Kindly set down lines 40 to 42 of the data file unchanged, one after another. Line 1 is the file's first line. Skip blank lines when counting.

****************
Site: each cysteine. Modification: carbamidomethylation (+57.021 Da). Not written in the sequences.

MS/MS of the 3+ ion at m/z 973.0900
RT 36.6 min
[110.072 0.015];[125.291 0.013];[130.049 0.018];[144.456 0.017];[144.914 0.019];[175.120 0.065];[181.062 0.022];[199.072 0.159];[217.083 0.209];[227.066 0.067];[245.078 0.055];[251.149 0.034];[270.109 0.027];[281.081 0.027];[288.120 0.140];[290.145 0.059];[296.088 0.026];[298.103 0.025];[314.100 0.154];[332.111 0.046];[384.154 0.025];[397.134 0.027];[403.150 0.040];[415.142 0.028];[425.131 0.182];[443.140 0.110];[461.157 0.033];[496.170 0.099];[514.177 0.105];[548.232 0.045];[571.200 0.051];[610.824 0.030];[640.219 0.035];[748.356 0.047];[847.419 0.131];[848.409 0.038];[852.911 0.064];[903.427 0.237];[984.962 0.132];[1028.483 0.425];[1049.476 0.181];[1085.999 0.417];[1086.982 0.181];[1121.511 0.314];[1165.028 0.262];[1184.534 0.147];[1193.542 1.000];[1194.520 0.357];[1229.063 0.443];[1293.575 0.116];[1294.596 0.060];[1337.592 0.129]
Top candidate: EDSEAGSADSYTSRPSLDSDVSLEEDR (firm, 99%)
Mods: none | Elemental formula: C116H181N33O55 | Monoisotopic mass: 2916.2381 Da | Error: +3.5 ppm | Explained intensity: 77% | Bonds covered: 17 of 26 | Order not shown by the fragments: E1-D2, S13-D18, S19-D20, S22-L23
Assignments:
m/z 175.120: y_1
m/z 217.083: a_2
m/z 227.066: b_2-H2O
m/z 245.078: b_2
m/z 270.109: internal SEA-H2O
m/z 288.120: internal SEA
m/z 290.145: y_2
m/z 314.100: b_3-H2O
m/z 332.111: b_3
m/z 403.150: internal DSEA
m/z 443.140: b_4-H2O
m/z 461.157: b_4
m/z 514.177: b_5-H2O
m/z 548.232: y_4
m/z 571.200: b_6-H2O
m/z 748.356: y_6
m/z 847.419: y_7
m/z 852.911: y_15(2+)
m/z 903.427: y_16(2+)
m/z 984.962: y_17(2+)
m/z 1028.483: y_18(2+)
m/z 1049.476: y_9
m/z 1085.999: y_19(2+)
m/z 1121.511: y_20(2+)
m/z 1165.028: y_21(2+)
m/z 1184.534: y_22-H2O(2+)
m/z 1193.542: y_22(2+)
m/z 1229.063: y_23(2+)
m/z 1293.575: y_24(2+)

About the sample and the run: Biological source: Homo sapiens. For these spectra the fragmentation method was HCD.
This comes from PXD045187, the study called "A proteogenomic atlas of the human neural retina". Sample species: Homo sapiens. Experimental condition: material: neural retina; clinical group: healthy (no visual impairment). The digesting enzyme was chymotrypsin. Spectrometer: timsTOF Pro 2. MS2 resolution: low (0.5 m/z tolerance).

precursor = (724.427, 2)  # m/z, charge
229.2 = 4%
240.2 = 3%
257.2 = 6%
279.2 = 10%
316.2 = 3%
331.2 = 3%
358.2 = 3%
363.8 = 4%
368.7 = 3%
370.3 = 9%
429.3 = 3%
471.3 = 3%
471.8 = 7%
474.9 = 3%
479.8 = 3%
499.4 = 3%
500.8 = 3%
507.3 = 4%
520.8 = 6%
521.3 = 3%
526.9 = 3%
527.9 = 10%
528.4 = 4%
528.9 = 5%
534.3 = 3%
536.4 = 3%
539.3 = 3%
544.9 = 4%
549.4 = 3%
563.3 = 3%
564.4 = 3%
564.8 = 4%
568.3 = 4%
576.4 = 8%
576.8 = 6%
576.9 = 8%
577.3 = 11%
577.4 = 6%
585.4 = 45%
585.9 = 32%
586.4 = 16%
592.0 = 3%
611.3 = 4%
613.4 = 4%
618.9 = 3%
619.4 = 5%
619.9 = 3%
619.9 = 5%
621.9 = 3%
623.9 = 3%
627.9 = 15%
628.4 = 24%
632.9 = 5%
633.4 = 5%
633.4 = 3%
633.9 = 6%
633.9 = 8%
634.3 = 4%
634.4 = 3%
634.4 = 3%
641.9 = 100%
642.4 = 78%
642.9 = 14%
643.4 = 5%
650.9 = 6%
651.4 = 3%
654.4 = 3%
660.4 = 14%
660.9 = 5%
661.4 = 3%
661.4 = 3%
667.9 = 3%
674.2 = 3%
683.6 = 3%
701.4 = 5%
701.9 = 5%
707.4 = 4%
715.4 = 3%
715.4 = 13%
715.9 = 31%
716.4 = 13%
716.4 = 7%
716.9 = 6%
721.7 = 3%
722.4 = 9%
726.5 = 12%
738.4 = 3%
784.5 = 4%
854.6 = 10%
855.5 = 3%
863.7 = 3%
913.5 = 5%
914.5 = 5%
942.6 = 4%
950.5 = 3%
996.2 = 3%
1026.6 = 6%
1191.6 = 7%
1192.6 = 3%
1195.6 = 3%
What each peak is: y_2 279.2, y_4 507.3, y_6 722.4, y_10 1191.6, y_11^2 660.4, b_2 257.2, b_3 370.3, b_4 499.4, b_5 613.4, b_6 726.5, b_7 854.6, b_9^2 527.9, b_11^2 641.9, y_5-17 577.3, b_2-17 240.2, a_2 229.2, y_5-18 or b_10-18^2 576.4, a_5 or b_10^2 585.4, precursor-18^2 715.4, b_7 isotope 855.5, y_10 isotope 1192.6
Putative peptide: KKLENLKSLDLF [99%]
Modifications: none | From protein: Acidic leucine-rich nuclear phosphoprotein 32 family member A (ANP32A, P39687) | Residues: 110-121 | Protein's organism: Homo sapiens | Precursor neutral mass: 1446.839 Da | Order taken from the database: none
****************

229.2 = 4%
240.2 = 3%
257.2 = 6%